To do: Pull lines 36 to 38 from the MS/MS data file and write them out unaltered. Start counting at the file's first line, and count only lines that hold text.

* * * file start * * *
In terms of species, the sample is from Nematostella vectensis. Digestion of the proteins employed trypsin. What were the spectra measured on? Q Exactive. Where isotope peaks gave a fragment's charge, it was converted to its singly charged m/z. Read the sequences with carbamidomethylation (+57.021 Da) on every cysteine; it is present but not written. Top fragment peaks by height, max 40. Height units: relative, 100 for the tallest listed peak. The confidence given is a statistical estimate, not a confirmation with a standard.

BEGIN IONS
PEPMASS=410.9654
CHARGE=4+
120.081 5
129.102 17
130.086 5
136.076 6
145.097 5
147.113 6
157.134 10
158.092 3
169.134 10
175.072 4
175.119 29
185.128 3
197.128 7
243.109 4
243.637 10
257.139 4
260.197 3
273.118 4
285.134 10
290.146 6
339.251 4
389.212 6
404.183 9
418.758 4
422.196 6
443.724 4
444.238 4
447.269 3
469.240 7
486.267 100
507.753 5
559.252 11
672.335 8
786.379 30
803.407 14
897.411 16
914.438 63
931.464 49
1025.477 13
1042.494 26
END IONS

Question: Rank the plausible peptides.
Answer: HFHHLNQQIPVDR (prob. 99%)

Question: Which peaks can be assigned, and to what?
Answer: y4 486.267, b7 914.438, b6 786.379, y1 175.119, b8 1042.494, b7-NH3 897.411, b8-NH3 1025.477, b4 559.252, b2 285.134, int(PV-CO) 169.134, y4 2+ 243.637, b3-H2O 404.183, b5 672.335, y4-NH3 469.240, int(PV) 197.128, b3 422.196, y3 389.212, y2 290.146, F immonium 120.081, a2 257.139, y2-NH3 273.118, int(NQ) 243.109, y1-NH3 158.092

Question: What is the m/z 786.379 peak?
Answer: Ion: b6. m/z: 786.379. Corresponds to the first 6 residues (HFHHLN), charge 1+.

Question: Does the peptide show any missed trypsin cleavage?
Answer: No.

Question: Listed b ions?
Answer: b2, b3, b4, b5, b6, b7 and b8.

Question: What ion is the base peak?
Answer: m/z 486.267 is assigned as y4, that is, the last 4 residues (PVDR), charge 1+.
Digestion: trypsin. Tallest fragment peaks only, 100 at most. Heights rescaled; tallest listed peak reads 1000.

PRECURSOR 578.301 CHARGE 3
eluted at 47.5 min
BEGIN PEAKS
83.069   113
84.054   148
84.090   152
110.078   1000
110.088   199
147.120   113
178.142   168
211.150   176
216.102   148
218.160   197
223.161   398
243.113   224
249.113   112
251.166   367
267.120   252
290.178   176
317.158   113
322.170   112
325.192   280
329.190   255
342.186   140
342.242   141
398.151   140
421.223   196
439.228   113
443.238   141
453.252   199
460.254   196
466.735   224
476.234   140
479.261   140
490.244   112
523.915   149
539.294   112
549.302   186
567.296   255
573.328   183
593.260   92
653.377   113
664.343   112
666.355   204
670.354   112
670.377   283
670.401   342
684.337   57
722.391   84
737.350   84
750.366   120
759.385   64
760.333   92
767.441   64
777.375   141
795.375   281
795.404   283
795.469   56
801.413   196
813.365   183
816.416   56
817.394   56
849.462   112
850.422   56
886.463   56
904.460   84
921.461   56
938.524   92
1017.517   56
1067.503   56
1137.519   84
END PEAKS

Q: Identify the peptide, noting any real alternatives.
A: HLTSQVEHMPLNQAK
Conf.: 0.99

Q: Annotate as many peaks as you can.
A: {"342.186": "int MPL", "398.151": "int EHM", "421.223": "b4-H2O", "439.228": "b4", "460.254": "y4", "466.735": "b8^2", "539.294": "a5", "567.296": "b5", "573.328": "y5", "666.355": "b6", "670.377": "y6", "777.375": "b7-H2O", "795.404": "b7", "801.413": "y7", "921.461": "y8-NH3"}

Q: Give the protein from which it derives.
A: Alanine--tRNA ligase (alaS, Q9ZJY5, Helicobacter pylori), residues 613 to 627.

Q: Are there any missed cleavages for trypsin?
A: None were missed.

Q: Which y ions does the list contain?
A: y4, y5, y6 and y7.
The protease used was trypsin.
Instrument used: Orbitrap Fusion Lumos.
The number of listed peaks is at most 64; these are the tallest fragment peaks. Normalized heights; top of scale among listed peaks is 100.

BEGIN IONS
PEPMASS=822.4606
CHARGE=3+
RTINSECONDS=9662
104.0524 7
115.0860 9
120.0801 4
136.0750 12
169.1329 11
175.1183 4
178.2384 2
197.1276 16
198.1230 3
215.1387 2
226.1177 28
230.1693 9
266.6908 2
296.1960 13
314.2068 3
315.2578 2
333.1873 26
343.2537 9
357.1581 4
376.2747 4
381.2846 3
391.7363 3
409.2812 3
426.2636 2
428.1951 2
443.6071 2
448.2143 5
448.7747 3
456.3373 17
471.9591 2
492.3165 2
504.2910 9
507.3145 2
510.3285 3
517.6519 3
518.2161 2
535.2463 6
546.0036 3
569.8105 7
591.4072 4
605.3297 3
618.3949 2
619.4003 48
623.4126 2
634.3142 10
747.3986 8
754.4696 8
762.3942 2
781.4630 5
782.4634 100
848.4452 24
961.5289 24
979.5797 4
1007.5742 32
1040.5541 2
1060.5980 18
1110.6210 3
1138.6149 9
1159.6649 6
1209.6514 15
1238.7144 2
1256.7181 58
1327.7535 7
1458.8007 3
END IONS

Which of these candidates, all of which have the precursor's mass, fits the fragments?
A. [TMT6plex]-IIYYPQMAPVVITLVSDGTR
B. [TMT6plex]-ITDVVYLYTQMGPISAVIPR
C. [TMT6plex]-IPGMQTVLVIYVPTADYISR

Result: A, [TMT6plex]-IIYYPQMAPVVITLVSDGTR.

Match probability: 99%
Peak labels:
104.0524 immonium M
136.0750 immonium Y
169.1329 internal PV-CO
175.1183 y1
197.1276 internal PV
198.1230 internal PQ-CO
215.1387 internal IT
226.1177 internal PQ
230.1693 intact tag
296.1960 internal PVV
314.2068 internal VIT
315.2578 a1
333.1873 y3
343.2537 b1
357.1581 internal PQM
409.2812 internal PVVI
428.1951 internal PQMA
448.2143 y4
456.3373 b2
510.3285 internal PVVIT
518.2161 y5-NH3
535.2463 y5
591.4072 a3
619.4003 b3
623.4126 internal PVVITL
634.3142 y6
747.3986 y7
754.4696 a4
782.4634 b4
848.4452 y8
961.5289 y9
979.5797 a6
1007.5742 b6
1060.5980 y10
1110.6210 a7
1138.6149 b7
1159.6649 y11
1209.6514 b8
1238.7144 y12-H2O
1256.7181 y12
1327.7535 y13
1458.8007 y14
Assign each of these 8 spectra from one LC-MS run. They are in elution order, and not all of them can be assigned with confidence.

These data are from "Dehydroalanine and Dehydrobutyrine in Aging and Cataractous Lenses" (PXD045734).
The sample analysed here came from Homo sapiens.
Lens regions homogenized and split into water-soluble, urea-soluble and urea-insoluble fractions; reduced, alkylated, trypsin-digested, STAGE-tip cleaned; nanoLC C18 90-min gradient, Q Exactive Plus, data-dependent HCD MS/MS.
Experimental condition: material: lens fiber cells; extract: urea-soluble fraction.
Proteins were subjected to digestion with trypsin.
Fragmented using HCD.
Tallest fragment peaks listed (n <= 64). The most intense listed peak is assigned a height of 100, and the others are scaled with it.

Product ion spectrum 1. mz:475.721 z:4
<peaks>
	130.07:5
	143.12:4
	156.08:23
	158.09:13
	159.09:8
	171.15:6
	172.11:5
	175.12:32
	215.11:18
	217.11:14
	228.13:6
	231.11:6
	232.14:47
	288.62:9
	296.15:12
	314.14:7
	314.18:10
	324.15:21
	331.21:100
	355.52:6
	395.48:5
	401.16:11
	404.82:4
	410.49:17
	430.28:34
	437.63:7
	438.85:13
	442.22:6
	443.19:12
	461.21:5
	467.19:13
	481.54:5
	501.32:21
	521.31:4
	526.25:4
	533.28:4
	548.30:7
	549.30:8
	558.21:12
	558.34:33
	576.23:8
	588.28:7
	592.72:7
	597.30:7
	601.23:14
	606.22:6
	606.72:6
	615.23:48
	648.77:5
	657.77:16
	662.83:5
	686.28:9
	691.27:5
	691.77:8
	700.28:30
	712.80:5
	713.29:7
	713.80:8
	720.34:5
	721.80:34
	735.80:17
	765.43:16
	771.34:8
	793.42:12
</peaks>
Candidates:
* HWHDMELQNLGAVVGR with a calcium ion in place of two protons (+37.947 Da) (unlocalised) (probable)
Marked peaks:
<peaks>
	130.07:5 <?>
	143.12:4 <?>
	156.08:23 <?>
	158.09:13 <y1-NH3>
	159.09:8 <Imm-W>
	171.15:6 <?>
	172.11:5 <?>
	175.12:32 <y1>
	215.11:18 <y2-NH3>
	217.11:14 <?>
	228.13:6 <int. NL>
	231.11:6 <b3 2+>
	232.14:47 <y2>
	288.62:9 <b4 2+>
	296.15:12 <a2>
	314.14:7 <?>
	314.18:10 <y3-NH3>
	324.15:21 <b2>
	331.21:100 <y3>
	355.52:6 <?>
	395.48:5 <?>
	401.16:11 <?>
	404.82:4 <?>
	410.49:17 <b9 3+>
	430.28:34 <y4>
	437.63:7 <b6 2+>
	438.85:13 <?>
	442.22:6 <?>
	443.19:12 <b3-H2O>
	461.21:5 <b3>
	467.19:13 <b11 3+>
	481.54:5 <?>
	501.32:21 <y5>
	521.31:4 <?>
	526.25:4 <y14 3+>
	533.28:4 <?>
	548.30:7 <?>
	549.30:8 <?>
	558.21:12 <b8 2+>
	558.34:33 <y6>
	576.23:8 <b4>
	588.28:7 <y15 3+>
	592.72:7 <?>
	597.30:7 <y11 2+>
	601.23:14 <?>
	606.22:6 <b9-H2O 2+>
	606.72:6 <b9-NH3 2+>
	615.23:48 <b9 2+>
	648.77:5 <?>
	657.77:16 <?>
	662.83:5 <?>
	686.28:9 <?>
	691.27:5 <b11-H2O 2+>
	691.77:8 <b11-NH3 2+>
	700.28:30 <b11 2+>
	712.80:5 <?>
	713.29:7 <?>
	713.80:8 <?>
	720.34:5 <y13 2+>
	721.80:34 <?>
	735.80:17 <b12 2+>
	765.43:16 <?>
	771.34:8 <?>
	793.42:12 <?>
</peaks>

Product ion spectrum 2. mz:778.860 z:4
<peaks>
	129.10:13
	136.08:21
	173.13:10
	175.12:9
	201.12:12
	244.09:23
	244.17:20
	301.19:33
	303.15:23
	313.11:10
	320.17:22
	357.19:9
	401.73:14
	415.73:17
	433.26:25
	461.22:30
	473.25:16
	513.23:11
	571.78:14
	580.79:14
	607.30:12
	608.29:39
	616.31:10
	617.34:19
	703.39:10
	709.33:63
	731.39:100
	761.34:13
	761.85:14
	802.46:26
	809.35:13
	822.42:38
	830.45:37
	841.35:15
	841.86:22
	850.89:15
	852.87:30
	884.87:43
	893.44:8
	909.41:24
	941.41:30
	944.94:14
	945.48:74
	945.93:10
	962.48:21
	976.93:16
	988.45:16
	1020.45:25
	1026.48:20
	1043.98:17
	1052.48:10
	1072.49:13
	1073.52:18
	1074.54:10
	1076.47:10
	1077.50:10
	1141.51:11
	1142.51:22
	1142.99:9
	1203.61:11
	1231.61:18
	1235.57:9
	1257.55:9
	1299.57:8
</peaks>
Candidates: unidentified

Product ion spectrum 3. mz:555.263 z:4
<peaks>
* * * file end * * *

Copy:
559.252 11
672.335 8
786.379 30